After the pilot, how did you approach making a six-part series?
Frankowski: The overwhelming success of the movie pilot on German TV led to an immediate series commission. It was important to us that we used the same creative team, bringing back our proven team of writers Matthias Dinter and Martin Ritzenhoff, director Thomas Jahn, as well as the main cast and a large number of the original crew.
Were there any creative challenges that you had to overcome – such as creating elaborate crimes – and if so, how?
Frankowski: “Keeping up with a genius in physics was definitely a challenge when developing the show’s crime cases.”
Souvignier: None of us have science backgrounds so it was important to bring in professionals – professors and PhD students – who supported us to make sure every case was realistic and grounded in science fact. When we see Felix processing the facts and making complex calculations to solve the case, we wanted it to be as close to reality as we could get. The crimes and how he solves them needed to be extraordinary and funny, featuring twists and light-bulb moments that keep the show both comprehensible and exciting.
How is the crime genre changing in Germany? What are audiences looking for and where do you think this series fits in?
Souvignier: Germans are a very crime-savvy audience. In fact, no other country watches more crime shows. Consequently, German TV has decades of well-established crime series to draw on, such as Tatort, Soko and Ein Fall für Zwei. Tatort in particular is still incredibly successful. But there is also an increasing appetite for new formats that shake up the genre, with Scandinavian crime series like Wallander and Der Mann und das Meer and action shows such as Alarm for Cobra 11 having a big impact.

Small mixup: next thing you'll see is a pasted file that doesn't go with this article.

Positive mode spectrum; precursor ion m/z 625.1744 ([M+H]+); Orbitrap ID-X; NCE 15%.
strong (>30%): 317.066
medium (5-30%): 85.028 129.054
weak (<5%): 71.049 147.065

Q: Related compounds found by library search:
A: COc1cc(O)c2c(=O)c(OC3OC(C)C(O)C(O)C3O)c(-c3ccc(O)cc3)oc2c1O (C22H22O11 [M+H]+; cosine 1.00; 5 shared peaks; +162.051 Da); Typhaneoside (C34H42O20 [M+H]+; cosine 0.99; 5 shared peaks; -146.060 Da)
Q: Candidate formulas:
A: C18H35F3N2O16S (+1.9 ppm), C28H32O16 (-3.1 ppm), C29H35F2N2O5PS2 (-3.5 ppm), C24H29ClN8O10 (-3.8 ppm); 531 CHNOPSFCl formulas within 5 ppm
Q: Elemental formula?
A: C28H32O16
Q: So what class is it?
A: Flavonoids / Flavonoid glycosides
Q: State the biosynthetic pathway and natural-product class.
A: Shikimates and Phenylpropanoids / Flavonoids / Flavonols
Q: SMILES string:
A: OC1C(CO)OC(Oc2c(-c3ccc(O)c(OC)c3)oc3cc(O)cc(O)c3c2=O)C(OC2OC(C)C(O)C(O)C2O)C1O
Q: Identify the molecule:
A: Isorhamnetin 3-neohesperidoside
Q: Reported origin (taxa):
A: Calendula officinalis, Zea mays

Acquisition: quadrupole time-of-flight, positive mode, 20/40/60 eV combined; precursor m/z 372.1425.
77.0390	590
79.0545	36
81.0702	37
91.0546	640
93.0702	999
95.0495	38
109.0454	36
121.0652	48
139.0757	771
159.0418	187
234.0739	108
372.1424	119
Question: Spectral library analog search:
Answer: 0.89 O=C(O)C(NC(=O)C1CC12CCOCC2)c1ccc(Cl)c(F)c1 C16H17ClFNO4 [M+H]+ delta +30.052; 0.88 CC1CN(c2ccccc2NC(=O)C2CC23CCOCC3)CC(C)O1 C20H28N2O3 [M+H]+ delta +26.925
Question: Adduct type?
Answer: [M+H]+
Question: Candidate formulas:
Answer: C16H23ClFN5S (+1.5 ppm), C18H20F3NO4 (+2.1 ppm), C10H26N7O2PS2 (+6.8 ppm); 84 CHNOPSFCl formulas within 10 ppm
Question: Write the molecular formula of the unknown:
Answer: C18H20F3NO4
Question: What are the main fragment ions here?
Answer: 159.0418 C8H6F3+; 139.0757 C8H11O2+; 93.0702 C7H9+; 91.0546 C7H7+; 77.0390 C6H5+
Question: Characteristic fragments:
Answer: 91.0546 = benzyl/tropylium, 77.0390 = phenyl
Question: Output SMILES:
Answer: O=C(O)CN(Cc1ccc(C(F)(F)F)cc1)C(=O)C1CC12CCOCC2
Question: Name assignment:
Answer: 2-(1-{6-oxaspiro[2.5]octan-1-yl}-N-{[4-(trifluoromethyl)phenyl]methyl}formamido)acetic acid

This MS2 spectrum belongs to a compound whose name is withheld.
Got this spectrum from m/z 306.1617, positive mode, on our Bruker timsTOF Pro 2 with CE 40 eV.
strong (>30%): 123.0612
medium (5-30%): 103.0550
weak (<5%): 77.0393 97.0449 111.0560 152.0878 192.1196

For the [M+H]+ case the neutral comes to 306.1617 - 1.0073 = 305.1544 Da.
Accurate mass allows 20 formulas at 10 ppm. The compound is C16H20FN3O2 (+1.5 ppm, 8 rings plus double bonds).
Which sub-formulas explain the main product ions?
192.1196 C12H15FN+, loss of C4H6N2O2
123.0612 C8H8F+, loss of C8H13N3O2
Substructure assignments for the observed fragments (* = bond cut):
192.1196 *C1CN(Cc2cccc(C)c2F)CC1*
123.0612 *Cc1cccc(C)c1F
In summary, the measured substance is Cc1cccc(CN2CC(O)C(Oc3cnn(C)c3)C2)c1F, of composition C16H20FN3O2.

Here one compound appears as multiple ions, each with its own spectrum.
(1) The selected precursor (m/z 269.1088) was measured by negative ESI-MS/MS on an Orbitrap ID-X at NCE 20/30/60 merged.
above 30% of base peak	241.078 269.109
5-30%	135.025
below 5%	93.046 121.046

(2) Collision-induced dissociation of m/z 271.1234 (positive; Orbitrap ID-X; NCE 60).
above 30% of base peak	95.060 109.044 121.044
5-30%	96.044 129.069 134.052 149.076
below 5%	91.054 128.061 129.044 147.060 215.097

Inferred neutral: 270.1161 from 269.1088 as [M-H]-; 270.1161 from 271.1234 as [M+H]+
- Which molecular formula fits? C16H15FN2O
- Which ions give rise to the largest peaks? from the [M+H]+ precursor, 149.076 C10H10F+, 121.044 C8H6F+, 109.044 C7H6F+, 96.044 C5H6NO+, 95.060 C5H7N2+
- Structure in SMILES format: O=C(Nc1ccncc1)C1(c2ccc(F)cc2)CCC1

Frankowski: The German TV market is pretty open to new and innovative crime formats, especially those that appeal to younger audiences. Einstein fits this perfectly.
What is the writing process for the series? Do you have one writer or are you using a writers room? How do you compare the two methods and are writers rooms becoming more or less common?
Souvignier: We develop the plots for the episodes and season-long story arcs in close collaboration with our two writers. The process of story development involves starting with putting rough outlines together in the form of an exposé and agreeing on basic plot ideas for each episode. The writers then put more flesh on the bones and develop the ideas into written treatments and finally into actual filming scripts.
Frankowski: Writers rooms are becoming more common in Germany for developing TV series, helping to be more time-efficient, which is helpful when you have to produce many episodes in a short time.
Are broadcasters in Germany looking for new types of series or are crime shows still the most popular? How is German drama changing?
Frankowski: The demand for crime shows appears bigger than ever, although series about contemporary family life are also gaining ground. Family shows were popular on German TV in the 1980s and early 1990s, and were usually pretty traditional in how they represented society and family life. A lot has changed in the past 20 to 30 years. Today, broadcasters and producers ask, what does a family show – and even an ordinary family – look like in 2016? How have families evolved and interactions between people changed? The impact of everything, from politics and the economy to migration and technology, is being looked at. How do these changes affect society and families? All these questions could provide an exciting background to tell a story of contemporary family life.